Once all the halves are hollowed out, place the them in a well-oiled baking dish. Sprinkle them generously with the balsamic vinegar and a bit of salt and pepper. Put them in the hot oven and let them roast for about 10 minutes. Turn them over and roast another 5 minutes. Remove them from the oven and reduce the oven temp to 375. Turn the beet halves back to cut-side up, and fill with the stuffing mixture. Top each of them with a dab of vegan “cream cheese” or “sour cream” and then put them in the oven to bake just until they’re hot all the way through – about 15 – 20 minutes.

Serve on a bed of dressed or undressed greens, with a side of that freshly baked “cheesy” onion bread and you’ll be sitting in the catbird seat.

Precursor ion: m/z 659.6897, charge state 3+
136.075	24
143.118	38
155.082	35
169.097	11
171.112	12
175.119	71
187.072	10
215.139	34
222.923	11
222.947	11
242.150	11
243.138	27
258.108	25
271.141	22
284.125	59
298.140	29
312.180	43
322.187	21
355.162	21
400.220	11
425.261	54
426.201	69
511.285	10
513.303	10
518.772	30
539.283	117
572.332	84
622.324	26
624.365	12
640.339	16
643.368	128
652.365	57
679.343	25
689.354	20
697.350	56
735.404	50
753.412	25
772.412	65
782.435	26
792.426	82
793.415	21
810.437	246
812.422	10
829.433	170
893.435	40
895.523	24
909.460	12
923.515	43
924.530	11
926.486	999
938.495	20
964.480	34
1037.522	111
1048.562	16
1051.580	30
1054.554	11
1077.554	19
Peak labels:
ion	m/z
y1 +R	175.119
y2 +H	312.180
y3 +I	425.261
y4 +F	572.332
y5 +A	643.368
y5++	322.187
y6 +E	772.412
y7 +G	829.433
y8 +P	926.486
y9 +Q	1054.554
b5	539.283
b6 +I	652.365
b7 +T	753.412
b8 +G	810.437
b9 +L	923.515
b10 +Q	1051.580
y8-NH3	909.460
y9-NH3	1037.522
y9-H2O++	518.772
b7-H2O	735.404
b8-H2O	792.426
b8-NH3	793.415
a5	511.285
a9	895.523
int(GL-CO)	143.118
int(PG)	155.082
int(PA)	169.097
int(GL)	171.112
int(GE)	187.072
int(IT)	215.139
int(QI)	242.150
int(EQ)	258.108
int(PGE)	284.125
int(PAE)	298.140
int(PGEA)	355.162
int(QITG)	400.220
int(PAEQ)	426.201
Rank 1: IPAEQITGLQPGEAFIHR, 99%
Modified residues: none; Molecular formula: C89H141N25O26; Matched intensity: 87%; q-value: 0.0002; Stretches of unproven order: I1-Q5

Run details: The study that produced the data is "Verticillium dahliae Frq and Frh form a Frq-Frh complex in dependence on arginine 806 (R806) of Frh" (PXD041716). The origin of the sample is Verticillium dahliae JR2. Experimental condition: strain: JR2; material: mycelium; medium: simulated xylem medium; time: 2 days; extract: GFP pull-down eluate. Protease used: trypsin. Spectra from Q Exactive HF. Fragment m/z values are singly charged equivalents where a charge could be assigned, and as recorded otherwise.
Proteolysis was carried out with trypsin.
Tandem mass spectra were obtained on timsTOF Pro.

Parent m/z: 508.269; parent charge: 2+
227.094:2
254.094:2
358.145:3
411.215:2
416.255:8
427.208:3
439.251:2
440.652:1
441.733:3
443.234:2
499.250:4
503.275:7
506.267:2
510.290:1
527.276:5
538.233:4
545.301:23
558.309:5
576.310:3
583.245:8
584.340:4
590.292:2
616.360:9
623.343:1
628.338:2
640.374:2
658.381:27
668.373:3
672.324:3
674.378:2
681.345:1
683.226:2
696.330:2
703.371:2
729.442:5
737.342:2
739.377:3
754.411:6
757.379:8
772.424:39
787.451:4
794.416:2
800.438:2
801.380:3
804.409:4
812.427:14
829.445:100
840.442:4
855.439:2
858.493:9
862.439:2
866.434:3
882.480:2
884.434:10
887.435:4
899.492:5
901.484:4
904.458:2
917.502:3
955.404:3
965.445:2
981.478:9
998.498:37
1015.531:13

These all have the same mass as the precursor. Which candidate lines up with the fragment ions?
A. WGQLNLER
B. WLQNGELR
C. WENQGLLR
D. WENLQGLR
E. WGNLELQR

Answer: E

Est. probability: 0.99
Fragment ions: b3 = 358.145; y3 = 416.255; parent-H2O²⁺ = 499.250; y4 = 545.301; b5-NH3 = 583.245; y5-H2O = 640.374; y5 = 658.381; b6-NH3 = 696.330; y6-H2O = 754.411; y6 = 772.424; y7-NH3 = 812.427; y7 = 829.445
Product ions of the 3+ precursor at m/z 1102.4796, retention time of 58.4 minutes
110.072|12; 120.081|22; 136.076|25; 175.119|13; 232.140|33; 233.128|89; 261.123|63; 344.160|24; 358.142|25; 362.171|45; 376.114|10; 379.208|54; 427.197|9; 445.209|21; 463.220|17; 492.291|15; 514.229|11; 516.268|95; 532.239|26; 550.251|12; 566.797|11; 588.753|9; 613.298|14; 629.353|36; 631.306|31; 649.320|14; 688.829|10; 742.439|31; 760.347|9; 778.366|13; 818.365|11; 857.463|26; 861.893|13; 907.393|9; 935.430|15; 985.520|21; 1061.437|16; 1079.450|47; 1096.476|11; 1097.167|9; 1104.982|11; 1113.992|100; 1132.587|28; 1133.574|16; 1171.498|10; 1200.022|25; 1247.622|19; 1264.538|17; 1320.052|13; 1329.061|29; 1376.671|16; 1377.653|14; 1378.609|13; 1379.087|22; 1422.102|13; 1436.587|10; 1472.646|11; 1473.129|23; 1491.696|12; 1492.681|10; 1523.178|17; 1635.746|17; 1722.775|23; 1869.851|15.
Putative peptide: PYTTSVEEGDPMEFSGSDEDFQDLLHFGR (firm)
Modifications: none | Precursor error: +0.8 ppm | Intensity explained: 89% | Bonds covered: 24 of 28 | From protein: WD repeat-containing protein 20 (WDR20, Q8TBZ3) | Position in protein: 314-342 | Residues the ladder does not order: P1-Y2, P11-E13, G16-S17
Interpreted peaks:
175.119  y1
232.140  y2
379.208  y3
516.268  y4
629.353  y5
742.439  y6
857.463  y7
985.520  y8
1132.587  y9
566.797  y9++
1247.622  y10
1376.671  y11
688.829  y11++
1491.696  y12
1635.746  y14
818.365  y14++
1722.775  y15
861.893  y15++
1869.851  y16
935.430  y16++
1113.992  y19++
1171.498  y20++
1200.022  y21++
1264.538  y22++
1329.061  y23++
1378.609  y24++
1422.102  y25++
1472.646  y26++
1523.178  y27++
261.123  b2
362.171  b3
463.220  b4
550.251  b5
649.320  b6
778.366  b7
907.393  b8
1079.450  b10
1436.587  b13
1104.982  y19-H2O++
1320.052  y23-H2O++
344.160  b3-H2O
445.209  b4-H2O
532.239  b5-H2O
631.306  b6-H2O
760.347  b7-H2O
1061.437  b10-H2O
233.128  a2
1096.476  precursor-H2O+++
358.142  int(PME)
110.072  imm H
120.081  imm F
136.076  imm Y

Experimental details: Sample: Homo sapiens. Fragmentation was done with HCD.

Until next time, my little puddings.

*I put the beet flesh into a container with a little oil and more balsamic vinegar and salt and let them marinate in the fridge. These are really nice just on their own or tossed with a big green salad.


Sorry about missing some posts this weekend. I did actually take pics and stuff – I just didn’t have a chance to sit down and write entries. This is Saturday’s entry (so, Vegan Mofo entry number 5 for me). We had dinner plans with some friends to consume vast quantities of idli and dosa at our favourite (pure vegetarian & vegan-friendly) Indian restaurant, but I knew from past experience that there wouldn’t be anything on the dessert menu for us vegans, so I decided to bake up a tray of one of my fave desserts,so that we’d have something to nom on during our post-meal Rock Band 2 extravaganza. It’s actually amazing that we had any room for anything in our bellies after that meal – I ate so much idli 65, gobi manchurian and palak dosa I thought I was gonna burst! But we made room. We almost always do.